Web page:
You can see that Manitoba Hydro continues to thumb its nose at the Public Utilities Board, knowing as it does that it has the complete support of Premier Greg Selinger, who, wouldn't you know it, just appointed a compliant new chairman.

The frightening mismanagement of Manitoba Hydro was foreshadowed by the former Hydro consultant who made a formal complaint to the Ombudsman's office under the NDP's vaunted Whistleblower Act.

The PUB refers to her as New York Consultant. We've nicknamed her Miss Whistle.

And by either name,
she was prominent in the January PUB report when the former chairman was still in charge, not that you would know it by reading the Winnipeg Free Press.

Legislature reporter Bruce Owen dismissed NYC in a blog post he made on January 18.

Does the PUB matter?
By: Bruce Owen
Posted: 01/18/2012 3:18 PM | Comments: 16 (including replies)


Over the past two years that scrutiny has included at my count three separate, independent reviews of Hydro and elements of its development plan, each looking at whether Hydro has all its ducks in a row. There were four reviews if you include a New York consultant who now, for the most part, has been written off as not credible.

Uh, Bruce. Maybe you should have read the PUB report before embarassing yourself.

It turns out that Manitoba Hydro spent $4 Million trying to discredit Miss Whistle, and the only person they convinced was Bruce Owen.

Here's how the Manitoba Public Utilities Board summed up her influence:

"NYC Allegations
The process of achieving an independent review of the NYC’s allegations was very
convoluted. The Board looks at this exercise as being largely unsatisfactory. However, it is somewhat disconcerting to find Risk Advisory, ICF and KPMG flagging potential areas of improvement for MH that in many cases mirrored areas that the NYC was critical of, and where in some instances the NYC accused MH of mismanagement. KPMG confirmed (on cross examination)that the NYC had not missed identifying any of the major risk issues faced by MH."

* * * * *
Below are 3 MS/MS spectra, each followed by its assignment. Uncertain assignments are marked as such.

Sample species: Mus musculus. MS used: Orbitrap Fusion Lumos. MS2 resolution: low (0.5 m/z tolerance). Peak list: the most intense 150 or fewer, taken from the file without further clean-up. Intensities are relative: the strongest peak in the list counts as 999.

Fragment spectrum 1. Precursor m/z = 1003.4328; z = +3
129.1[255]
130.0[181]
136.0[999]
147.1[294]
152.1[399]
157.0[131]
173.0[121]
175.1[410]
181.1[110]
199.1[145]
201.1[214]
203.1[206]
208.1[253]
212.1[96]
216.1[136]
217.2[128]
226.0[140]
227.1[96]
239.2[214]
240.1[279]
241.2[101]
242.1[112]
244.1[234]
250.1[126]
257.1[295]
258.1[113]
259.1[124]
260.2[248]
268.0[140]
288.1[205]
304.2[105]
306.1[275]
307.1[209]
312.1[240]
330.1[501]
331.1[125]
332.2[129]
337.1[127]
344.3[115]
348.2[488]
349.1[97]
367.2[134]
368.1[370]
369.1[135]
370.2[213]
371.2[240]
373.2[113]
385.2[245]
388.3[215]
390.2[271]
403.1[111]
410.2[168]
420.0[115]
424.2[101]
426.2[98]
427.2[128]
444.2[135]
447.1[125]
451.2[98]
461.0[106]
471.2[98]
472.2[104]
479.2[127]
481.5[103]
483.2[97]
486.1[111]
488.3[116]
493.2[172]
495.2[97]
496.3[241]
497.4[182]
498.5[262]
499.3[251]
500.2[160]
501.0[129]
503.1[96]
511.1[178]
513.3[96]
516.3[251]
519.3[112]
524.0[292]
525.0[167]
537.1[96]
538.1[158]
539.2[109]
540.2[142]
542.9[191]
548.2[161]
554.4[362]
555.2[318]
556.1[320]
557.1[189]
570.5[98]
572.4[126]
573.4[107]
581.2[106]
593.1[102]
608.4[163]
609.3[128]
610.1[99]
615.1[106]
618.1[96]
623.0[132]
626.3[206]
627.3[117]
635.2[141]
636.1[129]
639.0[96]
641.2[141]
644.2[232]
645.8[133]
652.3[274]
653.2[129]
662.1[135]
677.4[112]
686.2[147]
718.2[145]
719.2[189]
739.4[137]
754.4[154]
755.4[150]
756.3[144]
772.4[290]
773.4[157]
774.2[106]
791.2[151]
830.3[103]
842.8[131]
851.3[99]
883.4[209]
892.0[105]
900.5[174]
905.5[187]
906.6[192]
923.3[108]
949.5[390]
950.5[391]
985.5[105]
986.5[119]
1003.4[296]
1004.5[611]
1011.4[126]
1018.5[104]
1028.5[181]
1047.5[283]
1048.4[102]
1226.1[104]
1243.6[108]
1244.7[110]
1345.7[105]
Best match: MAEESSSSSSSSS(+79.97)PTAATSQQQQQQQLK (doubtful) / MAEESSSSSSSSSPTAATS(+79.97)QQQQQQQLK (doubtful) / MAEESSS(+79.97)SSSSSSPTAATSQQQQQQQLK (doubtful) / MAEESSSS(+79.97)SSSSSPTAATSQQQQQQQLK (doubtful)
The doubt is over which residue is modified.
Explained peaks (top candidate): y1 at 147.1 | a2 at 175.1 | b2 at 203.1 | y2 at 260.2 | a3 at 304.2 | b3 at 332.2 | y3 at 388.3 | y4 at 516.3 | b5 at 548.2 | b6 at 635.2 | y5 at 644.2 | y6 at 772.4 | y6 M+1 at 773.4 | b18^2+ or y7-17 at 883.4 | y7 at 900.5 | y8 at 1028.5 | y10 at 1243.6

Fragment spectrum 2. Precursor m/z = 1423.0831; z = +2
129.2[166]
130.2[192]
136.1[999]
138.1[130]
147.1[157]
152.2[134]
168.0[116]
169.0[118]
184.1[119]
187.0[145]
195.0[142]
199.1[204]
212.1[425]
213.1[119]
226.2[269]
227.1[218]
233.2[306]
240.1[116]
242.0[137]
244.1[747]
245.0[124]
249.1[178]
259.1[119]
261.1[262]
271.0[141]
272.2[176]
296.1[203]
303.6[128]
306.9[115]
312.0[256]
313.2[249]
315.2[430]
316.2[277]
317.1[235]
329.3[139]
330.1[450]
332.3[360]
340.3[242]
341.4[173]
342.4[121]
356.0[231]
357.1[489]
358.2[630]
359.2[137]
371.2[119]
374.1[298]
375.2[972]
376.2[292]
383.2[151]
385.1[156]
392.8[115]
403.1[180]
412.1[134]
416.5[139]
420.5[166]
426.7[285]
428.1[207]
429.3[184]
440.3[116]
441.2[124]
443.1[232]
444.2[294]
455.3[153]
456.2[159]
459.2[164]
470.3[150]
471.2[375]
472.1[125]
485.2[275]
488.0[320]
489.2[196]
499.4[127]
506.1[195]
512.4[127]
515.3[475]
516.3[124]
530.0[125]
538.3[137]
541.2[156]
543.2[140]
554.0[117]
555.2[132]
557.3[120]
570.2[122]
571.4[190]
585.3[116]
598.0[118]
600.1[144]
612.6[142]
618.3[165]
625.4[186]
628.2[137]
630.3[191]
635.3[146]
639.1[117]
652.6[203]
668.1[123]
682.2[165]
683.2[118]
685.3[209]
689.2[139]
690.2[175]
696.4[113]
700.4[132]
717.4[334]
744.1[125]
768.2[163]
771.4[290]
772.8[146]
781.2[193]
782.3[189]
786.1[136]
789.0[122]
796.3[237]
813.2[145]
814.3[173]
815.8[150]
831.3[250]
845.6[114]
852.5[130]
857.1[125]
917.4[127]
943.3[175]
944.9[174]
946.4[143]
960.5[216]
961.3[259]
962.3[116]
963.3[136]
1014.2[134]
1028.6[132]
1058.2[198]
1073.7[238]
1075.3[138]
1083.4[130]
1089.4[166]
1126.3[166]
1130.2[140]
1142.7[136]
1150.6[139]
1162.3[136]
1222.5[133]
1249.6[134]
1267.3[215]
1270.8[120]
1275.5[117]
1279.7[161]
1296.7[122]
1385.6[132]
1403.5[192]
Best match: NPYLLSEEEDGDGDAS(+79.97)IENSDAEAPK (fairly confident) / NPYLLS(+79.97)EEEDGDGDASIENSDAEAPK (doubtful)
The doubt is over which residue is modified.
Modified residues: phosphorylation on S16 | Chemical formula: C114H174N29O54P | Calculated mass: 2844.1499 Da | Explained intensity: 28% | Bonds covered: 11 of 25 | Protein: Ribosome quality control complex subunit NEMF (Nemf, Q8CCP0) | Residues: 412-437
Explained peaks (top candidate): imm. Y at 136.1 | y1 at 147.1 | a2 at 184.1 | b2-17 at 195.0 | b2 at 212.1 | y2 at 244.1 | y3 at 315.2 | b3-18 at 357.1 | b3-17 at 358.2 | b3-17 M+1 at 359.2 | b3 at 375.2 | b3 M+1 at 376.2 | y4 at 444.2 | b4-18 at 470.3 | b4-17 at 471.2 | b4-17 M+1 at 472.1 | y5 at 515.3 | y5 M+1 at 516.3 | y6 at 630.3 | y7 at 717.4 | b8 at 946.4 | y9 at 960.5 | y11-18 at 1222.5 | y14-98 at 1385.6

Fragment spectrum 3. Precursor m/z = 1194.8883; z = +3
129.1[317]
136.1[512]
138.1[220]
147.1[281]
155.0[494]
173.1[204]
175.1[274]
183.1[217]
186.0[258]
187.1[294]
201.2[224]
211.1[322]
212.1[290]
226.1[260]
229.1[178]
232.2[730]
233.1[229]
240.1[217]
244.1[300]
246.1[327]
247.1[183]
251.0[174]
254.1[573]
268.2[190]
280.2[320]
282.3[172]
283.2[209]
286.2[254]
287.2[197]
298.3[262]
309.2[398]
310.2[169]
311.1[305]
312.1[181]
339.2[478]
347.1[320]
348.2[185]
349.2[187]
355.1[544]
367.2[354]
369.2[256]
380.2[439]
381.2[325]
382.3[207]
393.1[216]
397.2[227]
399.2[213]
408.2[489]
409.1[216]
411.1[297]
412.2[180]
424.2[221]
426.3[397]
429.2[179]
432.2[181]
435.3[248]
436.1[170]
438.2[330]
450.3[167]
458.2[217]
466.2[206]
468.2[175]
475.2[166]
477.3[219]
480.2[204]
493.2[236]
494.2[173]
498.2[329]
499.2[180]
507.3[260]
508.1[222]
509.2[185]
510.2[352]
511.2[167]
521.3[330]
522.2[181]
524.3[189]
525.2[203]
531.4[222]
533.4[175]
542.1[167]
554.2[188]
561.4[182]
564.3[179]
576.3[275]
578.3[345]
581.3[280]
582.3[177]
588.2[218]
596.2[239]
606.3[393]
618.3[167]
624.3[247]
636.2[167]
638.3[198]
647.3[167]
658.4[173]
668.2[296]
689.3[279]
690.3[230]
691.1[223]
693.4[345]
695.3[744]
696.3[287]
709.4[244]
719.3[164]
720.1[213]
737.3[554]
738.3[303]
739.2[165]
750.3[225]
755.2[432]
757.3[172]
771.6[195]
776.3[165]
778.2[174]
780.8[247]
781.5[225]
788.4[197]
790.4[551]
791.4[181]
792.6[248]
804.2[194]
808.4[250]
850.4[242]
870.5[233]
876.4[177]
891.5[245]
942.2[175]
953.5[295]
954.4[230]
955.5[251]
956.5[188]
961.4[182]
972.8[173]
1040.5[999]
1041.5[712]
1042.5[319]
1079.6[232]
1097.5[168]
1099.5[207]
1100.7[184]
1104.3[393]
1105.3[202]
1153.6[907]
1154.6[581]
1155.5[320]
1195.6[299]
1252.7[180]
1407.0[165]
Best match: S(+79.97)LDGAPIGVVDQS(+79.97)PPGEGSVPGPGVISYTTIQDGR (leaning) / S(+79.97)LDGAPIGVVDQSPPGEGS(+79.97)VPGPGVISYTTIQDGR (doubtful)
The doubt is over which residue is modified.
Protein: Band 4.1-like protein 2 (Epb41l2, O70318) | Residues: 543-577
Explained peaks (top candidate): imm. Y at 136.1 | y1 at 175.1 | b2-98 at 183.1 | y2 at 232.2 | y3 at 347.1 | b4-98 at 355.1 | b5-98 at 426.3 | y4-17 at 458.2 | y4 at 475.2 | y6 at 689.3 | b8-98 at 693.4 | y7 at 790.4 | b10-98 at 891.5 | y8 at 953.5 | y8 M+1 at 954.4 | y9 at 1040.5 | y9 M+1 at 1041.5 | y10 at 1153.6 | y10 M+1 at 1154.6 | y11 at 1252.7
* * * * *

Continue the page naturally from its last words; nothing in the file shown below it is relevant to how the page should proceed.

The PUB hired a couple of academics to assess Miss Whistle's allegations against Manitoba Hydro, but by their own account the meetings went badly.

She had, by then, come to distrust dealings with anybody from Manitoba after the Ombudsman ignored her complaint for months, then tried to pawn it off to the Auditor who got caught in a conflict-of-interest (by The Black Rod), then tried to shuffle it off to the PUB, which doesn't offer the same confidentiality protections as under the Whistleblower Act, then met with two men with little expertise in her field who were too interested in her company's proprietary information for her comfort.

The pair, identified by the Public Utilities Board as KM (Dr.Atif Kubursi and Dr. Lonnie Magee) said they were unable to confirm her specific allegations of mismanagement but:

" With respect to general issues of risk identified by NYC, areas for improvement were identified in detail in the KM report and elaborated on by KM in testimony.
Included in recommendations are subject areas of model governance, model
utility and relevance, model output and predicted accuracy, water flow analysis,